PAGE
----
Economics of the Gilmore Girls' Stars Hollow

Art imitates life.

It recently occurred to me that my favorite fictitious mother-daughter duo are not living in a free society.

I have seen every episode of the Gilmore Girls, in order, at least four times; that’s over 400 hours. For those of you who have not invested an equally ridiculous amount of time, you should know that Gilmore Girls is a fantastic escape show. The characters are smart and complex, and the dialogue is witty, goes at a breakneck speed, and doesn’t talk down to its audience. It is utterly bingeable. However, as a student of abysmal science, I cringe at my guilty pleasure’s economic policies.

Leading ladies Lorelai and Rory Gilmore reside in a tiny Connecticut town with an even smaller economy. The fictional Stars Hollow, CT has a comparative advantage over charm. The economy of the quaint, picturesque town is based largely on the consumption of goods and services by residents and tourists who spend their coins at cozy local inns, antique shops, and restaurants.

There is very little competition for the business owners in Stars Hollow. There is only one mechanic, one bookstore, and one grocery store. And true fans of the show know that there is one official town troubadour.

During a Season One town meeting, the town’s first troubadour uses his influence to pressure Taylor Doose, Town Selectman, into barring a competing guitar player from participating in the troubadour market. Doose designates the rent-seeker as “the official town troubadour” and socialist town policy forces the other troubadour-entrepreneur out.

Entrepreneurs are not risk-averse and will hazard the chance of being busted. Even in societies with severe trade and market restrictions.This is not the only instance of heavy-handed Stars Hollow economic policy. Taylor Doose, owner of two local businesses, ironically is both an entrepreneur and a socialist politician. In addition to running a market and an ice cream parlor, he uses his power as an elected official to interfere with the practices of local business owners. When the ex-troubadour-turned-farmers-market-entrepreneur sets up shop, Doose’s market begins to lose customers, and Taylor decrees that his competitor’s business is invalid because of invented licensing problems.

In Season Two, Taylor also uses his power to force the town to install an expensive and unneeded traffic signal, which everyone hates. In Season Four, he holds Lorelai’s construction on the Dragonfly Inn hostage. It isn’t until she makes a deal on Taylor’s behalf that he allows her to make the necessary improvements to her establishment.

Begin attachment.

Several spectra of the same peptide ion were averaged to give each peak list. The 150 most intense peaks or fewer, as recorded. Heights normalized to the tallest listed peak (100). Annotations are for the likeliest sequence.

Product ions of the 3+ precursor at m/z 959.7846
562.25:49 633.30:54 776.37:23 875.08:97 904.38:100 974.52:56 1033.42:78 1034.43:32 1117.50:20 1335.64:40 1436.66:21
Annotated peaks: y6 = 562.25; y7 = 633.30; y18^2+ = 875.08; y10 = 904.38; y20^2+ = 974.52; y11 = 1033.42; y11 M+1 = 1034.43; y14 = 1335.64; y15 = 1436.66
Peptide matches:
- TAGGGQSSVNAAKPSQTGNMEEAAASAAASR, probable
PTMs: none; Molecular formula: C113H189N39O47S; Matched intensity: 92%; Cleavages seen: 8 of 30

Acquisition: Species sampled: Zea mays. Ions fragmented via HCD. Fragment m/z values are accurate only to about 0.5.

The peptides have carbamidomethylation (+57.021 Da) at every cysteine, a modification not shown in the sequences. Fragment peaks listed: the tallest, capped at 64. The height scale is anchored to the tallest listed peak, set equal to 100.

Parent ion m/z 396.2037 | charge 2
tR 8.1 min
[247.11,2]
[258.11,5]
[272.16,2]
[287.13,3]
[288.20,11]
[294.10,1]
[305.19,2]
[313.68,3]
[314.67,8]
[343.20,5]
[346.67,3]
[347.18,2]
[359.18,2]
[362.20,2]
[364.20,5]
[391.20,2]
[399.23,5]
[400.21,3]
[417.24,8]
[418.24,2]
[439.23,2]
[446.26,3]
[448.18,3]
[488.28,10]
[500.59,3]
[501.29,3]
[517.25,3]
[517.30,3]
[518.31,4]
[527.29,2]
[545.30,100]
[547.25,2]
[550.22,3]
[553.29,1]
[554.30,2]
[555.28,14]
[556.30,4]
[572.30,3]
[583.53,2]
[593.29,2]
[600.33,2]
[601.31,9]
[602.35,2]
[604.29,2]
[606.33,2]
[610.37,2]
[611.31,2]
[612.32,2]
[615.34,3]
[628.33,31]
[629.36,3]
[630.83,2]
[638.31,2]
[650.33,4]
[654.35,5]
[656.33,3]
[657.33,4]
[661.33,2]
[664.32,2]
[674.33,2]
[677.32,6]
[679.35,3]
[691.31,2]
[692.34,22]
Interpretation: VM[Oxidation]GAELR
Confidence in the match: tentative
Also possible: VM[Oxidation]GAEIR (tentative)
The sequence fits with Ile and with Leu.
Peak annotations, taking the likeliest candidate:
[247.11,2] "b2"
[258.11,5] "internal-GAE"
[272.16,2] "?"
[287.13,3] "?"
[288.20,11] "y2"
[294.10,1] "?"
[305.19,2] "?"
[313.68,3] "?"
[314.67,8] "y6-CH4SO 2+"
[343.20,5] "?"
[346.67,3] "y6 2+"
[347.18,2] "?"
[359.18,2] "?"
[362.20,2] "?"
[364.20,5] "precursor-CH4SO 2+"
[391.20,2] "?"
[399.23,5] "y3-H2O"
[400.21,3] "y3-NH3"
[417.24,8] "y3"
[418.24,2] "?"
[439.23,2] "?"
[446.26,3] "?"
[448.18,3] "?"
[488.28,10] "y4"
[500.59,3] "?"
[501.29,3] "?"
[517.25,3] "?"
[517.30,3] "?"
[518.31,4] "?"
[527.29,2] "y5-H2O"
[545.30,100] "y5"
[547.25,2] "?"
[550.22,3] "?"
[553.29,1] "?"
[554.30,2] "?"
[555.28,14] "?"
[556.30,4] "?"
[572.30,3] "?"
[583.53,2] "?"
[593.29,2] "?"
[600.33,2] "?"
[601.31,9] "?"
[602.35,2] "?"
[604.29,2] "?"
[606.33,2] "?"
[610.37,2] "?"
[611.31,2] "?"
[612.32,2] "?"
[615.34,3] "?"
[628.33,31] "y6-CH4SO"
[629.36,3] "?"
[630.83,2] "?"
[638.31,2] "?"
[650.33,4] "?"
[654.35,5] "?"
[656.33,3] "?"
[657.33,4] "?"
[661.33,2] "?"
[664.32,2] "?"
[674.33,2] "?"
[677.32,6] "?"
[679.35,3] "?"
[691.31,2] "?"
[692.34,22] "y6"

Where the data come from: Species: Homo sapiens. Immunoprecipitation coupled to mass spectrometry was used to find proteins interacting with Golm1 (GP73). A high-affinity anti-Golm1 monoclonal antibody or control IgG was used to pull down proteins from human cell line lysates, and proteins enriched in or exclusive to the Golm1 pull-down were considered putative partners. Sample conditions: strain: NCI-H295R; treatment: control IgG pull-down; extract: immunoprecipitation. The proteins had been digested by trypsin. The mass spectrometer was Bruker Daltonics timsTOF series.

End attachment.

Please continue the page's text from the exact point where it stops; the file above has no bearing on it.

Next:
In the recent revival, Gilmore Girls: A Year in the Life, Taylor is up to his old tricks. He launched a campaign to coerce everyone to switch from septic tanks to a municipal sewer system. And you might have noticed that a delightful street café has emerged in Stars Hollow. Aptly named the Secret Bar, this business goes dark every time Doose comes near.

This is what happens in societies with severe trade restrictions and barriers to markets. Entrepreneurs are not risk-averse and many will hazard the chance of being busted. We see this in the strictest of societies; for example, North Korea has a thriving black market economy.

North Korea aside, why should Lorelai have to sweet-talk Taylor into giving her permission to control the building that she owns? Why shouldn’t an aspiring troubadour be able to make sweet, sweet music? Why should Stars Hollow citizens have their money stolen in the form of taxation, to construct unnecessary street lights?

I know that it’s only a TV show. And yes, these are fictional characters, but that is the point.

Having single-seller markets may be enchanting and convenient for storytelling, but in reality, lack of competition is detrimental for the welfare of real-life townspeople, and not just for dramatic effect. Think Epi-pen. Without competition, businesses don’t need to lower their prices, innovate, or fight for their customer’s business.

In this case, art imitates life. While I enjoy watching the chaos that Taylor’s neuroticism produces, I would prefer that we confine heavy-handed government policies to the place where they belong: fictitious Connecticut towns. Only in the fantasyland of the Gilmore Girls are these policies cute, endearing, and only mildly harmful.